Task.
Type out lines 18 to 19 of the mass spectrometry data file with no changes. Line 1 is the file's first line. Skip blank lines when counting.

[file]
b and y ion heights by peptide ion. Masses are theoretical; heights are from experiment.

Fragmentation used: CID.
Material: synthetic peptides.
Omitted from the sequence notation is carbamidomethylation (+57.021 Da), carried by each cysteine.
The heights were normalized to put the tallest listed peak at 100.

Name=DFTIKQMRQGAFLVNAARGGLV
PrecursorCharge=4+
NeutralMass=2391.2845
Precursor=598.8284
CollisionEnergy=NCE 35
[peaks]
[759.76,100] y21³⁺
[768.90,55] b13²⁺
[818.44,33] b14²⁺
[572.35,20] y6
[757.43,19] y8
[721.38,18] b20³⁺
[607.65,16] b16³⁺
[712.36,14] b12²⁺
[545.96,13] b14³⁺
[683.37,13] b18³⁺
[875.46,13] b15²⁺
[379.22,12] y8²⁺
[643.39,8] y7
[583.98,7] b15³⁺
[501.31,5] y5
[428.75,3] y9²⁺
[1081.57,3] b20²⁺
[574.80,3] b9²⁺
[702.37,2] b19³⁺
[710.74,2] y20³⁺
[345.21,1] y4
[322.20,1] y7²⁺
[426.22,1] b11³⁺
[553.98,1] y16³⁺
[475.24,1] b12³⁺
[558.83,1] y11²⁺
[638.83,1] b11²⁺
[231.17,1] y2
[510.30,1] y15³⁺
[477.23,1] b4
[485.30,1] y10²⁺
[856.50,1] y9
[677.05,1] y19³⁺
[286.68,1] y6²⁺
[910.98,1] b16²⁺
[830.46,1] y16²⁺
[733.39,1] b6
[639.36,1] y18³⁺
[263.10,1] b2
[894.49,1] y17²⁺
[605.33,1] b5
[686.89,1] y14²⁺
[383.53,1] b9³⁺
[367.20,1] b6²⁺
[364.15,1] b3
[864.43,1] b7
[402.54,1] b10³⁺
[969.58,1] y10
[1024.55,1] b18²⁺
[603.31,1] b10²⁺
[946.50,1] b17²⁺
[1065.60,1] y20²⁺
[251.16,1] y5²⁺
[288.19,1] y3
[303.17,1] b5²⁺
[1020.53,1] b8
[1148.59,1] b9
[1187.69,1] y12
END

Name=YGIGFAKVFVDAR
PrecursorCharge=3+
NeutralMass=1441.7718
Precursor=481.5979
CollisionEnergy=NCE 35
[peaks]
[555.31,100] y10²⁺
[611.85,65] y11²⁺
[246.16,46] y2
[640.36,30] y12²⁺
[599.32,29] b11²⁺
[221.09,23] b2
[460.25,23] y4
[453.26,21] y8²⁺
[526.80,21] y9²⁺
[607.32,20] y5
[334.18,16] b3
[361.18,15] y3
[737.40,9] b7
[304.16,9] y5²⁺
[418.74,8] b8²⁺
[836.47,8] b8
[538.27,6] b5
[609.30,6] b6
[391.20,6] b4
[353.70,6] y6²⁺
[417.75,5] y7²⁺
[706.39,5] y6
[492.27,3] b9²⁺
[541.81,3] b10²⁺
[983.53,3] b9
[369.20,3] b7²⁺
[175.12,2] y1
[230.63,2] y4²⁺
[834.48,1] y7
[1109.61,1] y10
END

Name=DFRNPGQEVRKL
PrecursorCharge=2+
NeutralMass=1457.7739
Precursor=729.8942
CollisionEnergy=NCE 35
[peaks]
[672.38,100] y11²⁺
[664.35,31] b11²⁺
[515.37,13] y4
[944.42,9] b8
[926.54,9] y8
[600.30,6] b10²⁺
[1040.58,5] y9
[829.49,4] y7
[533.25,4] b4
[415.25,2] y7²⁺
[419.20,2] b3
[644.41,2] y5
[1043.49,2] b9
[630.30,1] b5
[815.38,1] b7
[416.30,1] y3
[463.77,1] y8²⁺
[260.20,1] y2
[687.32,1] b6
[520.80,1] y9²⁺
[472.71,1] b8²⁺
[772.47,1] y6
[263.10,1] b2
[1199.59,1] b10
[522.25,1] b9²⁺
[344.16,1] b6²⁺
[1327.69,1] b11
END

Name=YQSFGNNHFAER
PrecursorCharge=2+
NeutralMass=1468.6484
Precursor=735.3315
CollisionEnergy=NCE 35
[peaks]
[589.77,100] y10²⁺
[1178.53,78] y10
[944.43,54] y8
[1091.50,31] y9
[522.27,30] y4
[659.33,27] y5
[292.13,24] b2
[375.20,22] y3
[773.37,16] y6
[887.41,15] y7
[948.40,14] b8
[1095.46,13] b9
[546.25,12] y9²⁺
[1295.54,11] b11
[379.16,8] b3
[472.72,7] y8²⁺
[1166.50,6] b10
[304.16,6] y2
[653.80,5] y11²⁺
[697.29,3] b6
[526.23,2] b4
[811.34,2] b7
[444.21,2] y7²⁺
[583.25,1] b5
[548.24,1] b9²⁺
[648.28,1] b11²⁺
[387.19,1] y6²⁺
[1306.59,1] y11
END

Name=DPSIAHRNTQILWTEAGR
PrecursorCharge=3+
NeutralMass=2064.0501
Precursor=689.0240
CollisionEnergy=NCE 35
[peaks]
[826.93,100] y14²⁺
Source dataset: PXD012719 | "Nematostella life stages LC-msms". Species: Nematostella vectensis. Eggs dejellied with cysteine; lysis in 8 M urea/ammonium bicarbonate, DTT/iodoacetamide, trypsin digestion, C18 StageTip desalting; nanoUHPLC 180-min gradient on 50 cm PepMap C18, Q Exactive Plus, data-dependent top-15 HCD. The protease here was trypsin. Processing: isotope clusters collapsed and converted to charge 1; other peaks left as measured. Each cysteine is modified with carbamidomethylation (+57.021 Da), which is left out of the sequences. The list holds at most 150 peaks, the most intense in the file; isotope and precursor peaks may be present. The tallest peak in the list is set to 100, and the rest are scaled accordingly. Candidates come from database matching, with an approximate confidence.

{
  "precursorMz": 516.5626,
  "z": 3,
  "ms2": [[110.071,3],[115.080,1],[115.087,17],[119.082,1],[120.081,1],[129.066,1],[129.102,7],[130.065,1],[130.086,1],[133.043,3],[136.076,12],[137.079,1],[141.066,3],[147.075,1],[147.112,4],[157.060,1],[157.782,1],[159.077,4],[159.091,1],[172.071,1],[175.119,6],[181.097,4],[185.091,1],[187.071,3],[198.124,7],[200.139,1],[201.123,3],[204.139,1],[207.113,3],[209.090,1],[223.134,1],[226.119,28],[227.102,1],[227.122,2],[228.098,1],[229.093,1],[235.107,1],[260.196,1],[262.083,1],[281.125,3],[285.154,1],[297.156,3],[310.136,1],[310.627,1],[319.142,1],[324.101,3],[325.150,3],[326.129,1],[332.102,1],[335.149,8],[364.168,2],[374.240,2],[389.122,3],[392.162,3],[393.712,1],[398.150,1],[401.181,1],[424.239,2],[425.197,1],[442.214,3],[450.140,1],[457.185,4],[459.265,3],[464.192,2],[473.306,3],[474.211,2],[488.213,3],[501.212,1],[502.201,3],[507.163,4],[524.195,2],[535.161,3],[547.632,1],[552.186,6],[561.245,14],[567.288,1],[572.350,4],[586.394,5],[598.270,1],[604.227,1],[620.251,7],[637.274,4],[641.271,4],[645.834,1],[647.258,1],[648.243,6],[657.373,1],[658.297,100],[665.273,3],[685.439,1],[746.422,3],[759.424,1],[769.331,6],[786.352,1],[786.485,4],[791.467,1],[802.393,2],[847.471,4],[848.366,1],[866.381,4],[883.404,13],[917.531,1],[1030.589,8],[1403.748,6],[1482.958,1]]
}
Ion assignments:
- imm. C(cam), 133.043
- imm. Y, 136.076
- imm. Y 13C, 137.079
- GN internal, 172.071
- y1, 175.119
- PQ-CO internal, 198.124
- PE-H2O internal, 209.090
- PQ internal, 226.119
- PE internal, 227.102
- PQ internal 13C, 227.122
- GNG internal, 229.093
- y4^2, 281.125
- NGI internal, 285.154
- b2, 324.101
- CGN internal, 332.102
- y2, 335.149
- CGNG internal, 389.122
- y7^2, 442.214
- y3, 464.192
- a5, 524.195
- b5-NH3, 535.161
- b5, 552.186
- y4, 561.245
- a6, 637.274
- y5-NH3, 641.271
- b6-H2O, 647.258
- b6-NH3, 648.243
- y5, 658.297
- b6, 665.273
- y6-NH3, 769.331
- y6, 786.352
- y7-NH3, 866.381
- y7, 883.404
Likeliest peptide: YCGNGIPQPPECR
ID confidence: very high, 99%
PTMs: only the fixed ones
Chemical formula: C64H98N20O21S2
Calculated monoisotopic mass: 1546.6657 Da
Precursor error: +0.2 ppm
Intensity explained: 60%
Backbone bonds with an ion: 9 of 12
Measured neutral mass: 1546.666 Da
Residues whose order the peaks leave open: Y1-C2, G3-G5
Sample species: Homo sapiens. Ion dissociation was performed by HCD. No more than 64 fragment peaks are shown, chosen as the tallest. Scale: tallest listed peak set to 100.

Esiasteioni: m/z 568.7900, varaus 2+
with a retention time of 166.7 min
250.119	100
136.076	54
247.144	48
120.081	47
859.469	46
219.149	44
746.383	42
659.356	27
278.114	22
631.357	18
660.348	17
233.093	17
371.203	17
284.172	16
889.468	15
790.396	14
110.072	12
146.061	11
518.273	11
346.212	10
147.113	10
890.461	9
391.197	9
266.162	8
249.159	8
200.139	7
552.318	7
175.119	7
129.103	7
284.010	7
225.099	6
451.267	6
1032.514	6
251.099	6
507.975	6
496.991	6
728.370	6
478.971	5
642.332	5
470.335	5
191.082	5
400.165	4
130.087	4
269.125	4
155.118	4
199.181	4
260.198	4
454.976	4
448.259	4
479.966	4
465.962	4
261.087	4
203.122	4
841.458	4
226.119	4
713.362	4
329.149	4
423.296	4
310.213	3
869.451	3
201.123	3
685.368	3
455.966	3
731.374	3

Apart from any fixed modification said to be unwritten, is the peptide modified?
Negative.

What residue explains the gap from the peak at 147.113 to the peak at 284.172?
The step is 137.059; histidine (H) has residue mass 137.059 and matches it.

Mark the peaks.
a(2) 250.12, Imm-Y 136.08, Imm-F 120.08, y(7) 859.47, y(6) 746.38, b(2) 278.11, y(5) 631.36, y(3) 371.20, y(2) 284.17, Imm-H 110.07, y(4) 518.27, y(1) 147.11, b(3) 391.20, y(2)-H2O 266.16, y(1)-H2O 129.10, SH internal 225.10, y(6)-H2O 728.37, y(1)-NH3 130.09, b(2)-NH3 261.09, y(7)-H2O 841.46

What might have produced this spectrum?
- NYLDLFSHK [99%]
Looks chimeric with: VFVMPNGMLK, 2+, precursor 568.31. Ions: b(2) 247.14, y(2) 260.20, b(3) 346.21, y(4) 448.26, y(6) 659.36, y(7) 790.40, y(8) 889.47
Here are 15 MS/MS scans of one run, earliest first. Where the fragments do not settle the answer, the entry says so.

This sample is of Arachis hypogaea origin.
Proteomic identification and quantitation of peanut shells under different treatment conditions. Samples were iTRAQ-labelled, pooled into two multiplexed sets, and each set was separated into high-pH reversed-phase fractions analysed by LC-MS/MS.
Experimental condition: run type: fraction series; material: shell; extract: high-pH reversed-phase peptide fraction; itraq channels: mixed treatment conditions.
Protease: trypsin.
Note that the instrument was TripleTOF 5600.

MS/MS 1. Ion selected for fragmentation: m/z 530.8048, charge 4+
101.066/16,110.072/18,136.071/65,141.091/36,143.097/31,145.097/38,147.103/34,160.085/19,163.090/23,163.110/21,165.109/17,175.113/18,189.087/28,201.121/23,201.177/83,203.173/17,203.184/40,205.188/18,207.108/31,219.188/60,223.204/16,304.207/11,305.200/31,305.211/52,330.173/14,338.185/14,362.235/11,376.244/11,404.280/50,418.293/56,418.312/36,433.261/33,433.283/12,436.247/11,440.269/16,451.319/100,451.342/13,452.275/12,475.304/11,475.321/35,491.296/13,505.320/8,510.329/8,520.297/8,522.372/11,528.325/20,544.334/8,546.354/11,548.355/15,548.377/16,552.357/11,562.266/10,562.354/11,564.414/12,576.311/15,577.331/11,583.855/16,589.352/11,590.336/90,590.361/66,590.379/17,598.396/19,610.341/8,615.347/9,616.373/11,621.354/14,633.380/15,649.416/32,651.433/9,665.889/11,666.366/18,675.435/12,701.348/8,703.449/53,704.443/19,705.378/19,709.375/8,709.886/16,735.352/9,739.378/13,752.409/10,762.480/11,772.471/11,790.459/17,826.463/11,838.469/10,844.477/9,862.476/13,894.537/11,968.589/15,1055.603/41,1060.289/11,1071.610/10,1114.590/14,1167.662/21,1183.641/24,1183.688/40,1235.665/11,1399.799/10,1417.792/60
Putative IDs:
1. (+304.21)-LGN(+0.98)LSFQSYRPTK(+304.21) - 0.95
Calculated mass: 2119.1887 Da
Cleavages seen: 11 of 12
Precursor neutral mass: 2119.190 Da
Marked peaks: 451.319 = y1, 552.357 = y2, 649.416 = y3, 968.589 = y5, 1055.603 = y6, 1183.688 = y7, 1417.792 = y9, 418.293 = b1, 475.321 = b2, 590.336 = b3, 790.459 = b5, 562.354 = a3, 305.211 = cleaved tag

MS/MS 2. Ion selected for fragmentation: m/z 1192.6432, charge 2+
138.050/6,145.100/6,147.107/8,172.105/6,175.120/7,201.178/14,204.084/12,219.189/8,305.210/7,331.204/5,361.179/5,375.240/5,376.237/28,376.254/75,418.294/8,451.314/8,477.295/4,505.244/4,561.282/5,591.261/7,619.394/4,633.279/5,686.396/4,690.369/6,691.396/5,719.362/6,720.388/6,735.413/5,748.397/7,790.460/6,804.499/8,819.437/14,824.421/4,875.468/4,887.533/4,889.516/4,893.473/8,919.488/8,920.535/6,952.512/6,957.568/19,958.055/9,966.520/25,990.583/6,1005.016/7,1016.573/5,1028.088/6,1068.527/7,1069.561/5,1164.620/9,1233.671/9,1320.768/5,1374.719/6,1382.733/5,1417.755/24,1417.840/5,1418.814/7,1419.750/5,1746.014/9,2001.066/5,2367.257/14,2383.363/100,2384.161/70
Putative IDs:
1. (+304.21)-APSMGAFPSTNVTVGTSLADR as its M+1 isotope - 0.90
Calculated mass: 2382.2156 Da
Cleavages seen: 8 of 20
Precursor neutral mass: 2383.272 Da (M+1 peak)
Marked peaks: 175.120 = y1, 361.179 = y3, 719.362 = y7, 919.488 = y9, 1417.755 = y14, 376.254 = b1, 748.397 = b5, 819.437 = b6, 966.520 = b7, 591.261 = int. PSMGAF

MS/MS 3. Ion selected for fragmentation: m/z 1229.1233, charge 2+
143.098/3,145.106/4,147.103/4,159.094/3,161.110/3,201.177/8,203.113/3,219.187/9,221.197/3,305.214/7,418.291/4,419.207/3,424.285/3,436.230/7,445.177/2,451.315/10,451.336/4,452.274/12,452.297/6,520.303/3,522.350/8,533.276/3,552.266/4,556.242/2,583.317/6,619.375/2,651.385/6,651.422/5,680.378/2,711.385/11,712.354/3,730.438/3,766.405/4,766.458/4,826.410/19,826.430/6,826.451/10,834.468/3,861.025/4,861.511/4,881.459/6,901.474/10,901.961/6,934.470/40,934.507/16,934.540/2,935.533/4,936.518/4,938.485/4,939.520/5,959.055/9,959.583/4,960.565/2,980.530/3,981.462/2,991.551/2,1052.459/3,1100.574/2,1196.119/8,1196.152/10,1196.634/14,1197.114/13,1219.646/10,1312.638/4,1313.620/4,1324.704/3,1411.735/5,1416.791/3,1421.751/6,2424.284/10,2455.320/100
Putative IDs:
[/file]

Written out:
[607.65,16] b16³⁺
[712.36,14] b12²⁺